Now some may argue that graphic pictures have a desensitizing effect and that after prolonged exposure, people become used to them, and the emotional stigma associated with them gradually withers away. Susan Sontag argued this in her New York Times piece, “Regarding the Torture of Others,” that the constant presence of violent imagery in culture causes people to lose their moral stigma against violence. She is particularly concerned with how the torturers in Abu Ghraib seem to gleefully take pictures of their own atrocities and send them to friends.[24] In her book On Photography, Sontag compares photos of atrocities to pornography; she argues that just as pornography eventually dulls the initial sexual excitement of first seeing it, pro-longed exposure to photos of atrocities eventually dulls the moral and emotional outrage the viewer feels when seeing them.[25]

I think this argument holds merit in the sense that it is damaging to watch these graphic images over and over again. One never wants to get to the point where they can watch them while eating popcorn. The imagery certainly should be used sparingly, however I would not take that to the conclusion that they should not be used at all. Humans are ultimately visual creatures and unfortunately they sometimes need visual representation to fully understand the evil of an action. Mere words alone do not do that.

The context of cinema however helps to counteract desensitization. Because of the editor’s ability instill emotion through rhythm and story,[26] the graphic images’ placement in the sequence and musical timing allows the emotional stigma they have to be preserved. However, even if the audience would become desensitized to the emotional impact of the imagery, the moral impact will likely still remain. People may not feel the same emotional horror in looking at the images of the holocaust that they felt when first learning of it, or of looking at images of lynchings when learning of Jim Crow, but they still feel the moral repulsion toward it. The images may not make them mad anymore, but it will make them consider the higher norms of how human beings ought to be treated.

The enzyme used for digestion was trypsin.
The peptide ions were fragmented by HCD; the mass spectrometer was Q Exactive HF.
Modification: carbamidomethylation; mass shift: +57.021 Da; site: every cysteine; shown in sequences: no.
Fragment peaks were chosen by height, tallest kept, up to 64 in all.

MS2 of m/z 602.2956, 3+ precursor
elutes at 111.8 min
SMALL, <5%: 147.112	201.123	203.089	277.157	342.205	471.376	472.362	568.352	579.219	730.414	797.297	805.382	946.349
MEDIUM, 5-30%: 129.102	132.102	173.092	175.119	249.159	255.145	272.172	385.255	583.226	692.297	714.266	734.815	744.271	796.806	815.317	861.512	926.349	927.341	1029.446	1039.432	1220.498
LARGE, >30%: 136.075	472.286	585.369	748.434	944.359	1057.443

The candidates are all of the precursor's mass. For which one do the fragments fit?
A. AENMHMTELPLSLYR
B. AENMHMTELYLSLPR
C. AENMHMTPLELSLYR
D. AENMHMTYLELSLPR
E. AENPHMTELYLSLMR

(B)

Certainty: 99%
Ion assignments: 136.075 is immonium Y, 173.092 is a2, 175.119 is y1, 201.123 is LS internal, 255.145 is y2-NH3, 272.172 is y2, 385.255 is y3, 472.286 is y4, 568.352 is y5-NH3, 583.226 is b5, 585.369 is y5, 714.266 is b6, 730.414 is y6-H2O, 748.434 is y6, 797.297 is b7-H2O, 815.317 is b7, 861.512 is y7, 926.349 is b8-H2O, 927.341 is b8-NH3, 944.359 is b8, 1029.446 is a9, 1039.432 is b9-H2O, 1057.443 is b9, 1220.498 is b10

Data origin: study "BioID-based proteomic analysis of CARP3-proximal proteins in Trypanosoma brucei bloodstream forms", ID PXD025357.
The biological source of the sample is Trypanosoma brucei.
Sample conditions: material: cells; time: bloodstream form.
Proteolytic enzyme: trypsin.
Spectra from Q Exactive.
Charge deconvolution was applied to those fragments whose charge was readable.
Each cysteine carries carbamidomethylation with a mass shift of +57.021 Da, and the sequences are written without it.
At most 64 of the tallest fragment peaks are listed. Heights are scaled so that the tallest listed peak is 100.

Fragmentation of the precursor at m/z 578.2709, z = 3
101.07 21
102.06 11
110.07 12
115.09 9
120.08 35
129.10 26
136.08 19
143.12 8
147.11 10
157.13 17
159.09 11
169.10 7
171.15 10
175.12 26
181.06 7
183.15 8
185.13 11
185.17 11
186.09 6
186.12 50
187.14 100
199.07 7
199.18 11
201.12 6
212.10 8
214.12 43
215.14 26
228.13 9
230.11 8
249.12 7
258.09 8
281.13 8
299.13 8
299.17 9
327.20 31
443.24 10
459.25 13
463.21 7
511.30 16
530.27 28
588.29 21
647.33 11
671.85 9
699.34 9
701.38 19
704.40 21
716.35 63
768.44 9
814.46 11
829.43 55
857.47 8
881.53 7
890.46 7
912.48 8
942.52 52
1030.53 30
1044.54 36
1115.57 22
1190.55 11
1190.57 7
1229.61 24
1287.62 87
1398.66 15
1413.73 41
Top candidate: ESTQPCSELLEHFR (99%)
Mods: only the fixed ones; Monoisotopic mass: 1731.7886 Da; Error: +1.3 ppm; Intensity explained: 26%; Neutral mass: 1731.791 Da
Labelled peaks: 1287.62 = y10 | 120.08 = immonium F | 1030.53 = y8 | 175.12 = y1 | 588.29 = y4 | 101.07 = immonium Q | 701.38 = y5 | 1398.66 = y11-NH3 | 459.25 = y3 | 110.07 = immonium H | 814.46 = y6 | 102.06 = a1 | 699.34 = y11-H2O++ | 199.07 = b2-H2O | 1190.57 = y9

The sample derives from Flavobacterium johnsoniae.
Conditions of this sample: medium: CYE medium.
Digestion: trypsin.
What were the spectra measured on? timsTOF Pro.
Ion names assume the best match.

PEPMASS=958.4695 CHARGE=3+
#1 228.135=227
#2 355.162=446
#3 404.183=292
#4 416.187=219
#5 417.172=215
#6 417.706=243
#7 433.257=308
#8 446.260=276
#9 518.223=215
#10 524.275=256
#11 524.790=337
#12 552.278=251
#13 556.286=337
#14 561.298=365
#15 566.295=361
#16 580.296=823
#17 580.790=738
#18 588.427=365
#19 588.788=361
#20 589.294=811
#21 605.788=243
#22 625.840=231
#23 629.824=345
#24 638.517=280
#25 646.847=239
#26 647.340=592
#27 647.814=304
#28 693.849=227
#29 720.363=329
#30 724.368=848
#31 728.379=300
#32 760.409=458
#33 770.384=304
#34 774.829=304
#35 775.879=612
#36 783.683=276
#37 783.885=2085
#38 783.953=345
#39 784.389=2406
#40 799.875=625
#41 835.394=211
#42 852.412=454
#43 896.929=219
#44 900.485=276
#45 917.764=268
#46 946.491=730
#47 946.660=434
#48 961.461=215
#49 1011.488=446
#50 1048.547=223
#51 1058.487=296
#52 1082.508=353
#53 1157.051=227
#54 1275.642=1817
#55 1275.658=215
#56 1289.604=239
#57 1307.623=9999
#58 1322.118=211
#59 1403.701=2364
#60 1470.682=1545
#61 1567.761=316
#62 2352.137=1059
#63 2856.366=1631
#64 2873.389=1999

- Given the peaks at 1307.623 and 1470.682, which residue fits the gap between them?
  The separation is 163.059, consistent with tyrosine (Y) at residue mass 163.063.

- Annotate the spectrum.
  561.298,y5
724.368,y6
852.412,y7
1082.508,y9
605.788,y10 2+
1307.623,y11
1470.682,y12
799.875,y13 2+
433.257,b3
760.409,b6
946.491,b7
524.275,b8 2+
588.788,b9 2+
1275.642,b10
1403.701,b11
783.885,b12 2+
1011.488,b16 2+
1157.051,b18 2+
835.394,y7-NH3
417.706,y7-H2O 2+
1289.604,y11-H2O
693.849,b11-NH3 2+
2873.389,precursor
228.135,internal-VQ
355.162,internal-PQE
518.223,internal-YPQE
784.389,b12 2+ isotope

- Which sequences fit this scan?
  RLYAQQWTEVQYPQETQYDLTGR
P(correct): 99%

There is also something to be said of the context of the film itself in fighting moral desensitization. The type of entertainment violence in mainstream culture today and in the Roman blood-sport of yesteryear were and are meant to be for the enjoyment of the audience. Documentarians can frame their graphic imagery in a way that is not glorifying violence and is not for the enjoyment of the audience. An example of this being used in narrative would be The Hunger Games (2012) in which the plot is set around a fictional world where teenage children kill each other.[27] The way the violence is edited with its use of ambience makes the gore sobering as opposed to exciting. They are not scenes one looks forward to when re-watching the movie. The context of the film plus its subject matter does not allow the audience to have entertainment from the imagery. While this cannot stop desensitization from repetitive viewings, it can preserve the moral sting of the image.

Both of these documentaries also use juxtaposition to preserve an emotional outrage toward the graphic imagery. The Atomic Café does this early on by juxtaposing the destruction of Hiroshima and the burned victims of the bombing with partying Americans at the end of World War II.[28] Doing so creates an intellectual montage that calls into question the nationalistic presumption that we should celebrate over the deaths of foreigners in war. The Silent Scream does this type of juxtaposition later on in the film when Bernard Nathanson discusses Planned Parenthood’s commercial success through providing abortion. The movie shows imagery of Planned Parenthood facilities intercut with graphic photos of dead fetuses in buckets.[29] Doing so creates an intellectual montage that says behind this facility with its nice slogans is an organization that makes money off dead children.